|The beginning of a proud tradition,|
“The Doomsday Machine” is one of the episodes I most fondly remember from the Original Series. For me it was always a highlight of the second season: I enjoyed the tense, thriller-like pacing as the crew races against time to prevent the planet killer from destroying everything, I thought splitting the main cast up was a great way to play up the drama of the situation (though it’s been done before this season, I think it might be the most effective here) and I loved the fact Kirk, Scotty and the away team get the Constellation up and running by themselves and operate it all on their own. I also loved the design and concept of the planet killer itself, a big, scary automaton of destruction that the crew had to out-think and outmaneuver and I thought Commodore Decker’s tragic fall from grace was a particularly well-executed and memorable character moment. Naturally, it would seem few people agree with me as this seems to be one of the more contentious episodes of the year.
James Doohan seems to have considered this his favourite episode of the Original Series and said so at conventions on a number of occasions. Apparently, however, he was frequently met with eye-rolls and groans from the audience whenever he said so. D.C. Fontana as well has been quoted as saying this is the weakest episode of the series and her least favourite. I must say I’m at something at a loss to explain why: I always thought this episode was both a critical and fan favourite, and I really can’t see how Fontana can claim “The Doomsday Machine” is in any way worse than, say, “The Omega Glory” or indeed her own “Friday’s Child” and that’s just from this season alone. Expand your lens to the years that bookended season two and you’ve got “The Enemy Within”, “Mudd’s Women” and “Space Seed” to pick three particularly egregious examples of episodes that weigh down the first season considerably, not to mention, well, pretty much all of season three. Even the episode’s own cast isn’t completely on the same page: While the regulars are as fantastic as always (special notice being paid to William Shatner, James Doohan and Leonard Nimoy, who all deliver compellingly intense and colourful performances), William Windom, who played Decker, has gone on record a number of times to say he didn’t take Star Trek at all seriously because it was science fiction and played his role basically as a cartoon character in an attempt to mock it (ironically, Windom’s performance remains commendable and memorable, despite a few instances of obvious gurning).
What “The Doomsday Machine” seems like to me is a very simple, straightforward and more than sufficiently entertaining thriller. This is important to take note of, because this the first time Star Trek has actually done “straightforward” all year: “Catspaw” and “Amok Time” were by necessity bombshell game-changing episodes while “Metamorphosis” was Gene Coon’s reaction to this and the next step in his evolving vision for the series. Meanwhile, “Friday’s Child” and “Who Mourns for Adonais?” were each some manner of horrifying disaster, so we were sort of unable to get a sense for what an “average” episode of Star Trek in its second season was going to look like before now. There are ramifications and consequences to this (and to the fact a not-insignificant number of people seem to have failed to read this episode that way) to which I’ll return a little later on, but for now let’s look at the particular way in which “The Doomsday Machine” is straightforward.
The first most immediately obvious way to take the plot is that it’s a critique of the Cold War-era arms race between the United States and the Soviet Union. The episode is, after all, called “The Doomsday Machine” and features a literal doomsday machine built as a bluff in a war that ceased to be relevant eons ago, yet still remains to threaten the safety of the galaxy. Kirk also explicitly compares it to the hydrogen bombs of the 20th century at key points in the episode. However, this is in actuality just background to the actual story, which is about Commodore Decker’s guilt over the loss of the Constellation and his crew and his determination to redeem himself, clear his conscience and exact revenge, no matter if it means jeopardizing a second starship and the lives of everyone aboard in order to do so. This, in turn, provides the necessary framework upon which the show drapes on layers and layers of thriller tropes, right down to an ominous countdown to a seemingly-inescapable cataclysm the heroes manage to escape with nail-bitingly little time to spare. In other words, what “The Doomsday Machine” does is fake us out with the typical Gene Roddenberry Star Trek approach of blunt moralizing, before turning on its heels to become a character study melded with a thriller.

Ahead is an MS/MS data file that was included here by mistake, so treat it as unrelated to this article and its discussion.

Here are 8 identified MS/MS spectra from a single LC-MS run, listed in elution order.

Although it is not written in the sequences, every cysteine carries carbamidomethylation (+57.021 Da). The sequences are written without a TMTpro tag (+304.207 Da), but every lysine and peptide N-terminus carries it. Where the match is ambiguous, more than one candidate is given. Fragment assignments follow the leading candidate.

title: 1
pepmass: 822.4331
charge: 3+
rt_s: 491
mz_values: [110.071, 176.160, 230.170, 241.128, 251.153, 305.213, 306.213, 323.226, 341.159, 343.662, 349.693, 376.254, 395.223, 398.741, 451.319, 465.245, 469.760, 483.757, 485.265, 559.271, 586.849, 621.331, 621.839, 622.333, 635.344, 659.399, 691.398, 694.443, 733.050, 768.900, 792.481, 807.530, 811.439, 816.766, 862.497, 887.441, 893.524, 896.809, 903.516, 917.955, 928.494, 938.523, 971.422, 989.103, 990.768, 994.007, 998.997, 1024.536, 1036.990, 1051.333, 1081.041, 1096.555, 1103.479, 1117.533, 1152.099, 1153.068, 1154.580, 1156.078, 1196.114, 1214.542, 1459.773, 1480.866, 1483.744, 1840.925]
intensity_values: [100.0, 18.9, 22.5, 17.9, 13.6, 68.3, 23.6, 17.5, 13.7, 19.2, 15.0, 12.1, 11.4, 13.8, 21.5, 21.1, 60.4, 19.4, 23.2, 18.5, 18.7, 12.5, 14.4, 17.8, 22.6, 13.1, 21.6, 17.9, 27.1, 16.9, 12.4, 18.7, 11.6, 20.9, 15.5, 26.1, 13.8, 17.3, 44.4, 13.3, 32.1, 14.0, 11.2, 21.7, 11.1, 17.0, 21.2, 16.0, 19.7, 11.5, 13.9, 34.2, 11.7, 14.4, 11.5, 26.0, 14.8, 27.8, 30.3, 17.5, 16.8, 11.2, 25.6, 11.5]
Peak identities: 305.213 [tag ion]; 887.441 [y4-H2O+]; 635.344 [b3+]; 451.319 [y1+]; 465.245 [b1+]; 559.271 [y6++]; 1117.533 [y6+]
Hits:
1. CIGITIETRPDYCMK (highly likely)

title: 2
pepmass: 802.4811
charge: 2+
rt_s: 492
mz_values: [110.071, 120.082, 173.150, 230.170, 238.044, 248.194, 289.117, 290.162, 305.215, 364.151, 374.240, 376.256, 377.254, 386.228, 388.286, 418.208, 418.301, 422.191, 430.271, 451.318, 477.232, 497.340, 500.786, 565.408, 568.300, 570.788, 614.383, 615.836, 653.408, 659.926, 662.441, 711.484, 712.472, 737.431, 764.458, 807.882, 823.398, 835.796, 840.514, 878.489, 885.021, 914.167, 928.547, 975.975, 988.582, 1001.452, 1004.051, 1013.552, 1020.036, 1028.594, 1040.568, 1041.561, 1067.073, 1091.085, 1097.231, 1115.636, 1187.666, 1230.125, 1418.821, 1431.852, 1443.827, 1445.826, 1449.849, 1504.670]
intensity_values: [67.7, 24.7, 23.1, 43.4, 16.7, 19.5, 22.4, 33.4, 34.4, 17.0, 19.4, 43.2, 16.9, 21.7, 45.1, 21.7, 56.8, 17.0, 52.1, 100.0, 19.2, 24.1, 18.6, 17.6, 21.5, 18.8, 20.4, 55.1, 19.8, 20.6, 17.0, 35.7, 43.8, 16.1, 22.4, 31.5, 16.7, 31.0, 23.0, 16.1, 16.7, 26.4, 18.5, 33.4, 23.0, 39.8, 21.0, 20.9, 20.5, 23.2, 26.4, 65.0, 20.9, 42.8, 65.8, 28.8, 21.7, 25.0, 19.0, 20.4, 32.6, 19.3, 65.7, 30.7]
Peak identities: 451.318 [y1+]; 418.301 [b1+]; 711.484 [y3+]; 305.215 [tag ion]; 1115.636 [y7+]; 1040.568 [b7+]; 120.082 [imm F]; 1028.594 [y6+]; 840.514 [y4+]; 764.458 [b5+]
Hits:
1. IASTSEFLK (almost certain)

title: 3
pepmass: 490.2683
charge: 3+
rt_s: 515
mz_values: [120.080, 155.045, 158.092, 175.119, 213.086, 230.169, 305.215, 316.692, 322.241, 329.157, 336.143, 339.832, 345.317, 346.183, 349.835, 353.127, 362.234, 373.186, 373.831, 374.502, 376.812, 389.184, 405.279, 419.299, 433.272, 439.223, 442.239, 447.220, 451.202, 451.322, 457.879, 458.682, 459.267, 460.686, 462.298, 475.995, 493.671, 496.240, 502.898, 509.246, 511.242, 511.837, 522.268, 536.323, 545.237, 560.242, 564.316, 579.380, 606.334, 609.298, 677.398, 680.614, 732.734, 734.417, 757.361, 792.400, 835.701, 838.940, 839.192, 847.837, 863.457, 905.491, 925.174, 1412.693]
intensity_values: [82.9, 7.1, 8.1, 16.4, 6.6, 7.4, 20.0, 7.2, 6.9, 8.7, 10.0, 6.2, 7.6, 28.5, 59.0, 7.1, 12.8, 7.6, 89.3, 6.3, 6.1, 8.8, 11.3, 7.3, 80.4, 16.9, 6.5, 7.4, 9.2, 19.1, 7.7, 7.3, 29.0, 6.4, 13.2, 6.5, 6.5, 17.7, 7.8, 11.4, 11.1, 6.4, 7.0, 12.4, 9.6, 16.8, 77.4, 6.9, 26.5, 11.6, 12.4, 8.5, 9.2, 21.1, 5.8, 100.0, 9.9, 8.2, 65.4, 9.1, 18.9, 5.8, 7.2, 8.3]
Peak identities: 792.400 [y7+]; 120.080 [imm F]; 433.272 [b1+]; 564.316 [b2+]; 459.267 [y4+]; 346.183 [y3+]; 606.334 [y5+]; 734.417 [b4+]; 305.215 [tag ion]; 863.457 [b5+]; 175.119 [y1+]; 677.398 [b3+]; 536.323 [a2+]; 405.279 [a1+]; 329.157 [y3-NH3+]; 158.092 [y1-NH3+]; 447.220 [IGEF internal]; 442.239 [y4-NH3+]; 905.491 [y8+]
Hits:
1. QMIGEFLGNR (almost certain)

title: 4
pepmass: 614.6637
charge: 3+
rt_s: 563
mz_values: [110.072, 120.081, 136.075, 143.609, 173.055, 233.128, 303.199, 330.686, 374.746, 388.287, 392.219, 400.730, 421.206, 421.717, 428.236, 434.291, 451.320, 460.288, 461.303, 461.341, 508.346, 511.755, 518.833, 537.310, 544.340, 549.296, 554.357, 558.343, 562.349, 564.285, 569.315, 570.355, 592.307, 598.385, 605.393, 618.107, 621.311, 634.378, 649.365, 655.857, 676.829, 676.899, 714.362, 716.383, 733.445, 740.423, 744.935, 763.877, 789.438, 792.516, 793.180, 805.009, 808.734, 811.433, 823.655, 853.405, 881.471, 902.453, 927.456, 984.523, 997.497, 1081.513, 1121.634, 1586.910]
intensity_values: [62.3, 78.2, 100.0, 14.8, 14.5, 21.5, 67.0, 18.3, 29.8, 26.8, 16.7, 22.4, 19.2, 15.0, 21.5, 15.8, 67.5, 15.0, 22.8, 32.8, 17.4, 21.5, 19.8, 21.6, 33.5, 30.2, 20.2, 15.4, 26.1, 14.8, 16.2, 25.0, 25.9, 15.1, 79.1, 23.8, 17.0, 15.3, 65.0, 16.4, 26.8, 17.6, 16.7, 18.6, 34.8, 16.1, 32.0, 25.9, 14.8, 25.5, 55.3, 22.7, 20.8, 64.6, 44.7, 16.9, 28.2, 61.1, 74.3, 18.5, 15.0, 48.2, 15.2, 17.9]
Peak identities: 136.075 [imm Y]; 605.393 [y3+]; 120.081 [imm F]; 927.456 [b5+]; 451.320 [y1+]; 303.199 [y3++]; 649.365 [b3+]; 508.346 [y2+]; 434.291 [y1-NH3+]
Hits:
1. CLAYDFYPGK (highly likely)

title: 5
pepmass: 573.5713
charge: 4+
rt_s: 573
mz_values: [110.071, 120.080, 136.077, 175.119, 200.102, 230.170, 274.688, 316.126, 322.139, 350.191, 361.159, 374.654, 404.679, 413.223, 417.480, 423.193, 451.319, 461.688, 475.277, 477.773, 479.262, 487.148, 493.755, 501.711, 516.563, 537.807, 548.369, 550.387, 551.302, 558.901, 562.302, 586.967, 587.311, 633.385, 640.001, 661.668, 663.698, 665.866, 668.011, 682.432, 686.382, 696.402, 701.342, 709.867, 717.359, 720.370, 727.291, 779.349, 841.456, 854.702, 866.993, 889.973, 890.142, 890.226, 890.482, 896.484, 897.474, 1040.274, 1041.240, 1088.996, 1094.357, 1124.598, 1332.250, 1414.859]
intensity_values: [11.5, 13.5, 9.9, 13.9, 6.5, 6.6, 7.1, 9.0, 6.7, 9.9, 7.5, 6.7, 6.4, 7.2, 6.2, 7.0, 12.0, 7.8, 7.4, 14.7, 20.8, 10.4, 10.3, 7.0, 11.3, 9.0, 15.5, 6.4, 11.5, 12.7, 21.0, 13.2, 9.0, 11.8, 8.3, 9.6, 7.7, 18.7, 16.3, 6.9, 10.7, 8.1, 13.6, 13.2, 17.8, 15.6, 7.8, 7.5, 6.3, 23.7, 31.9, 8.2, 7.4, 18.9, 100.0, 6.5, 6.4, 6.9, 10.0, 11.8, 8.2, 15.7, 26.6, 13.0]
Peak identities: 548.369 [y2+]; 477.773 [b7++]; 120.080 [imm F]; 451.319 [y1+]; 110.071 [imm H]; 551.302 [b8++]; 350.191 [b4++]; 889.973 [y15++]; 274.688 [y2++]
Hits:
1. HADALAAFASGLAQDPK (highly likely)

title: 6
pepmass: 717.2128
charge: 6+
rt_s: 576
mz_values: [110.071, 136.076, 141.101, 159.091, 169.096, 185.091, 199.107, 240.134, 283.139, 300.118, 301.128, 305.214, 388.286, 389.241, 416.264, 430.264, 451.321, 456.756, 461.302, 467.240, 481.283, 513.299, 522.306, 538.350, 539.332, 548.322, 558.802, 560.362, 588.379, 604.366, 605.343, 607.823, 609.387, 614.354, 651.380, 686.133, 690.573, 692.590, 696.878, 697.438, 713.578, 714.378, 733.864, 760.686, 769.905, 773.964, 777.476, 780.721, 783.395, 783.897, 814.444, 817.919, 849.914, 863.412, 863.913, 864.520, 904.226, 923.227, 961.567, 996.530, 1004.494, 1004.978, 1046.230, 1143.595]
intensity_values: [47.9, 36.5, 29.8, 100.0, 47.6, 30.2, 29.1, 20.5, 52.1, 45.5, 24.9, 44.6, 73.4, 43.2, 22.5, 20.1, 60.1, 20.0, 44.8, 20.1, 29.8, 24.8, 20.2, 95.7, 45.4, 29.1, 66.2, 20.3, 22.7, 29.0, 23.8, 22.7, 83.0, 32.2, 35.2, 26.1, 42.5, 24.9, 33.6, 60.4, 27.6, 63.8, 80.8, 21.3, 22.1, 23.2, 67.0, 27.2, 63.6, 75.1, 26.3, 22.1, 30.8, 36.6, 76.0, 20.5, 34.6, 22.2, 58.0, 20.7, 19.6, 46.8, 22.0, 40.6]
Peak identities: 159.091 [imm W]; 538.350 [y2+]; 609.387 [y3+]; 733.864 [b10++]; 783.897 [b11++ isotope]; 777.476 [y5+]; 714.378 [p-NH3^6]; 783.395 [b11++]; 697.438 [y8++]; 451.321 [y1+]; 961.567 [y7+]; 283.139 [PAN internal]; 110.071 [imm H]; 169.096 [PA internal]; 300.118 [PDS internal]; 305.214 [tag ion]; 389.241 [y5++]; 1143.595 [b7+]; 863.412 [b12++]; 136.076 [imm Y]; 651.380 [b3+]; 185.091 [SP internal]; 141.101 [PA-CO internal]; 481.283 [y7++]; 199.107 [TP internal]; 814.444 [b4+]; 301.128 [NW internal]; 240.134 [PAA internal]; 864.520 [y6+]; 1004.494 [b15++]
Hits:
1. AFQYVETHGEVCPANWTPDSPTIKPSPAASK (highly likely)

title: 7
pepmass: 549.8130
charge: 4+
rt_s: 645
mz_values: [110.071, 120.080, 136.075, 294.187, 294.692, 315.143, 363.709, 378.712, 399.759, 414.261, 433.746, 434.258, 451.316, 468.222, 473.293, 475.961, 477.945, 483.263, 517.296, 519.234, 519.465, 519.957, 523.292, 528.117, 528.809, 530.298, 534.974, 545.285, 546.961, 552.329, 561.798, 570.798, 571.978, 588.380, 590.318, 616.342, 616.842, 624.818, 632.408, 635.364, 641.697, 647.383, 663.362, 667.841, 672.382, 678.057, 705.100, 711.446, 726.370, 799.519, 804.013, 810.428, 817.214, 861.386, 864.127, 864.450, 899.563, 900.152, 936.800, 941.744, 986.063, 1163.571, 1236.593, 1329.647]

Commodore Decker’s story is similarly clear, being more or less a straight lift of Moby-Dick. Star Trek has a peculiar fascination with this particular novel, cribbing from it quite blatantly not only here, but later on in the season with “Obsession” as well as the two consensus-best films in the franchise, Star Trek II: The Wrath of Khan and Star Trek First Contact, which is a fact that is probably fairly revealing in its own right. I have my own theory as to why this may be the case, but elaborating on it in detail is something probably best saved for 1982, because it fits Nicholas Meyer like a glove. Either way, of all the quite frankly far too many Star Trek adaptations of Herman Melville, I must say “The Doomsday Machine” is probably still my favourite, as it maintains the structure of the novel by having the Ahab character’s downfall observed by a third party, upon whom we get to see the consequences of his quest take its toll. This is a very wise use of the Enterprise crew in my opinion, because while it defies common storytelling logic which would seem to indicate you’d want all of your big character moments to go to the main cast (something that even unites Gene Roddenberry, Rick Berman and Michael Piller on Star Trek: The Next Generation, probably the only thing those three agreed on) it seems to fit a setting like the one Star Trek has, especially as it starts to flirt more and more seriously with idealism and utopianism.